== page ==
On “no collapse, no randomness”, I guess that’s fine with me. But what you’re talking about here are QM interpretations. I don’t have one. My reduction concerns QM interpretations in general. If someone decides that QM reflect fundamental randomness to reality, then I argue that this should effectively be considered a belief in supernatural dynamics. It seems to me that physicists tend to only get ontological when they speak of QM. I think they should exclusively make epistemic proclamations, and so here as well.

            Liked by 1 person

          12. Eric,
            “The only true constraint here seems to be a contradiction in terms, such as a round square (that is if a person also grasps what we mean by these terms)”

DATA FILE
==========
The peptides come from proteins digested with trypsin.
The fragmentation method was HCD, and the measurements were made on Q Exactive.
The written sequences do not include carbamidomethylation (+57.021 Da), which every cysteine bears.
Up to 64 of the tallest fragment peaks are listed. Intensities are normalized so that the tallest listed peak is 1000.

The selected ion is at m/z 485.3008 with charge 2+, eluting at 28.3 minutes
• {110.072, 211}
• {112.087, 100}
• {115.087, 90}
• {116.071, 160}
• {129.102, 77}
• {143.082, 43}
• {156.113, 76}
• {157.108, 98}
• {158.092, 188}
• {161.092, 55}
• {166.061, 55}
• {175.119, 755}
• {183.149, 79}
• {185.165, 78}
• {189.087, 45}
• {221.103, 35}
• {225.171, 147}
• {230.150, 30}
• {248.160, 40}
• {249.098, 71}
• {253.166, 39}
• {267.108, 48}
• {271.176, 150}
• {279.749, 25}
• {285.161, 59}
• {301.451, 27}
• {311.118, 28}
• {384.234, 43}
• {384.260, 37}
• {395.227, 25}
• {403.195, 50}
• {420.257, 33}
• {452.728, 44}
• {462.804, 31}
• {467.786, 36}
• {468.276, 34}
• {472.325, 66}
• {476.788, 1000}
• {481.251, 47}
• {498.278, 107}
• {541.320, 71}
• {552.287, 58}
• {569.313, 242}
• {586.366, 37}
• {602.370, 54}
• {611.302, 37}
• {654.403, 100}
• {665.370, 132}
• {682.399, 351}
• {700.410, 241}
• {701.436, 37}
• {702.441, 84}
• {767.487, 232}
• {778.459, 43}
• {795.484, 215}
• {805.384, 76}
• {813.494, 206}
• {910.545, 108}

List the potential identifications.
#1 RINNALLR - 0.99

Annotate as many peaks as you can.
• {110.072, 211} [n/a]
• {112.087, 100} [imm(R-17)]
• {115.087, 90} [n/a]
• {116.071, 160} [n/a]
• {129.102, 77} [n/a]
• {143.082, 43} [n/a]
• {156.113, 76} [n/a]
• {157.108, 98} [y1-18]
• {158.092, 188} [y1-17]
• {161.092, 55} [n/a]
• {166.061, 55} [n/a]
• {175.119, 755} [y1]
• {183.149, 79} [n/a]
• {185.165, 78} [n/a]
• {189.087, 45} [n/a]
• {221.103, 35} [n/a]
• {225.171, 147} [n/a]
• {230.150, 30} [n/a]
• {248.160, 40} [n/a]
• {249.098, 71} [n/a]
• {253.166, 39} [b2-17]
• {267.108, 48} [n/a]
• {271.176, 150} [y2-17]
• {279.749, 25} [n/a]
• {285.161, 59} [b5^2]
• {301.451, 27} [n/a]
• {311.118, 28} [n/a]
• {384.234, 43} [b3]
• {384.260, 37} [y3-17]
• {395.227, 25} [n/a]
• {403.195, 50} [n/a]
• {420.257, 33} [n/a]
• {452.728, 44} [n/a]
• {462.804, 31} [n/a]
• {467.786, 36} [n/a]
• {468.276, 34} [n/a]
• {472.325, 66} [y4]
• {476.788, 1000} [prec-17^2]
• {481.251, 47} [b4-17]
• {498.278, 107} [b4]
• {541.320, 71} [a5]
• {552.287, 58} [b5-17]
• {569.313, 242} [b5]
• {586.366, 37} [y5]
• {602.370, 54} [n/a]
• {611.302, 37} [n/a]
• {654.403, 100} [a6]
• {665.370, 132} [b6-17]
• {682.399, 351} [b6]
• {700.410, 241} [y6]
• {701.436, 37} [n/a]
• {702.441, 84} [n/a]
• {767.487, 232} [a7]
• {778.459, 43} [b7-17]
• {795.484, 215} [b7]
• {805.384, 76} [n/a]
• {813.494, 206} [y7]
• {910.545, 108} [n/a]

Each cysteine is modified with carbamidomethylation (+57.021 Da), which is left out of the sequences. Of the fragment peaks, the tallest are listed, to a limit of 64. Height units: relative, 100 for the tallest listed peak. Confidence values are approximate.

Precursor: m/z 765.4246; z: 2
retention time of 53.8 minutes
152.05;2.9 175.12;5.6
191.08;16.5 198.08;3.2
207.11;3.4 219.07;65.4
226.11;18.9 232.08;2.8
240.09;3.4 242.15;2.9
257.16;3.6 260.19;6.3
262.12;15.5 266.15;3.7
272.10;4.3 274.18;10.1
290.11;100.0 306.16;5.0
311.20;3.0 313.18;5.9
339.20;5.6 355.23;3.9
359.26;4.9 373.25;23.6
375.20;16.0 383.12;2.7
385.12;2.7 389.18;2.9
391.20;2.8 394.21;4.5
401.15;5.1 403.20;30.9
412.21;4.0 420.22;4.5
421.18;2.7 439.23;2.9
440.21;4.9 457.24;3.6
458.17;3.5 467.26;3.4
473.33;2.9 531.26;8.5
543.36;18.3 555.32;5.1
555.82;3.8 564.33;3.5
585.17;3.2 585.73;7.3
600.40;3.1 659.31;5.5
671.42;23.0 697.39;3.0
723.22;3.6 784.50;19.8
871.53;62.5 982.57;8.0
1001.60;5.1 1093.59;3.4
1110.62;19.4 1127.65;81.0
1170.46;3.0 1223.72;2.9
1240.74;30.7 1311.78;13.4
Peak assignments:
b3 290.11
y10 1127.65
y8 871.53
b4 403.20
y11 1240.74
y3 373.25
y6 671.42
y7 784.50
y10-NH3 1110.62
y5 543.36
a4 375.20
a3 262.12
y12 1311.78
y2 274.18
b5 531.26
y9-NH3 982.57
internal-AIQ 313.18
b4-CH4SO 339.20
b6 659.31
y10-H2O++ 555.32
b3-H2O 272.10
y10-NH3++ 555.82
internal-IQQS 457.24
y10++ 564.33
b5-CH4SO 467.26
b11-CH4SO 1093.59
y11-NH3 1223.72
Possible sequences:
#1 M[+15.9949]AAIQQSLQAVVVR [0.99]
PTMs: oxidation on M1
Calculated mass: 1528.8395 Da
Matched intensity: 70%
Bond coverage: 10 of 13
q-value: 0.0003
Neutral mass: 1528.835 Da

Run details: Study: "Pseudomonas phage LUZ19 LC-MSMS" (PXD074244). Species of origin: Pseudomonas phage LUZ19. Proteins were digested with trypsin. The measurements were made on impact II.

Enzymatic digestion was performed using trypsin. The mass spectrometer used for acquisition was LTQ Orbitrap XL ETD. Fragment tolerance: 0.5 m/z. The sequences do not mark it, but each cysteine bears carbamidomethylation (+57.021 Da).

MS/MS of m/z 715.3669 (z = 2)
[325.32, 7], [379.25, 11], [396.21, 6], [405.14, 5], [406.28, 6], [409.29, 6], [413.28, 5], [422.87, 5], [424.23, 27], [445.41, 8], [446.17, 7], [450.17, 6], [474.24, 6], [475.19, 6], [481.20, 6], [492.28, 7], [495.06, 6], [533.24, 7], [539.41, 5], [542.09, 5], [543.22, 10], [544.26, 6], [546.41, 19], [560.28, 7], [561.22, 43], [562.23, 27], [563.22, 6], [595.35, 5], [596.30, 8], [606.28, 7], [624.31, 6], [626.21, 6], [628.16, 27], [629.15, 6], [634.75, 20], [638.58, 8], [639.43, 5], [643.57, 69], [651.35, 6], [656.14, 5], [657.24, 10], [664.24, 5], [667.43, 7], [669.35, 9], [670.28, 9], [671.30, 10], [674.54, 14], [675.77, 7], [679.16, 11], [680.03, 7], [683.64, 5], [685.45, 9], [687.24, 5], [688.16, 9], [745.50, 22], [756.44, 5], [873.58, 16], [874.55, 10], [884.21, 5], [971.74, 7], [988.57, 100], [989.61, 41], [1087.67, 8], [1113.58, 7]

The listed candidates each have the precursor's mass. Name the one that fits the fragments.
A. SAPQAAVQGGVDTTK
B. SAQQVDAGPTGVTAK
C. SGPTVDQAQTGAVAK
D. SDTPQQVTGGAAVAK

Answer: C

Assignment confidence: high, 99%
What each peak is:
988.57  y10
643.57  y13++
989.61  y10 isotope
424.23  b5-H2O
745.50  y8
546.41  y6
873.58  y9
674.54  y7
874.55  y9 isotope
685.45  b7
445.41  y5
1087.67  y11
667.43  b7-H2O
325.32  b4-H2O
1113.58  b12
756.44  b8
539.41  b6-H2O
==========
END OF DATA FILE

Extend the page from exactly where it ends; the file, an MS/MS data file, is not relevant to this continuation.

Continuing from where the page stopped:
Given that Chalmers’ assertion is that conceivability is what makes something logically possible, I think that’s the constraint that makes sense.

            I don’t think me admitting zombies are conceivable under psycho-physical parallelism is enough to put me in the type-B or type-C camps. First, I regard psycho-physical parallelism as akin to deism, a heavily compromised concept formulated to save some semblance of the original. I can’t prove deism isn’t true, but there’s no positive reason to suppose it is true. Same for psycho-physical parallelism. And short of some variant of theism, paralleism seems profoundly improbable. Second, I still regard the hard problem as a category mistake, and see nothing preventing consciousness from being fully reducible to physics.

            From Chalmers:

            The characteristic feature of the type-A materialist is the view that on reflection there is nothing in the vicinity of consciousness that needs explaining over and above explaining the various functions: to explain these things is to explain everything in the vicinity that needs to be explained.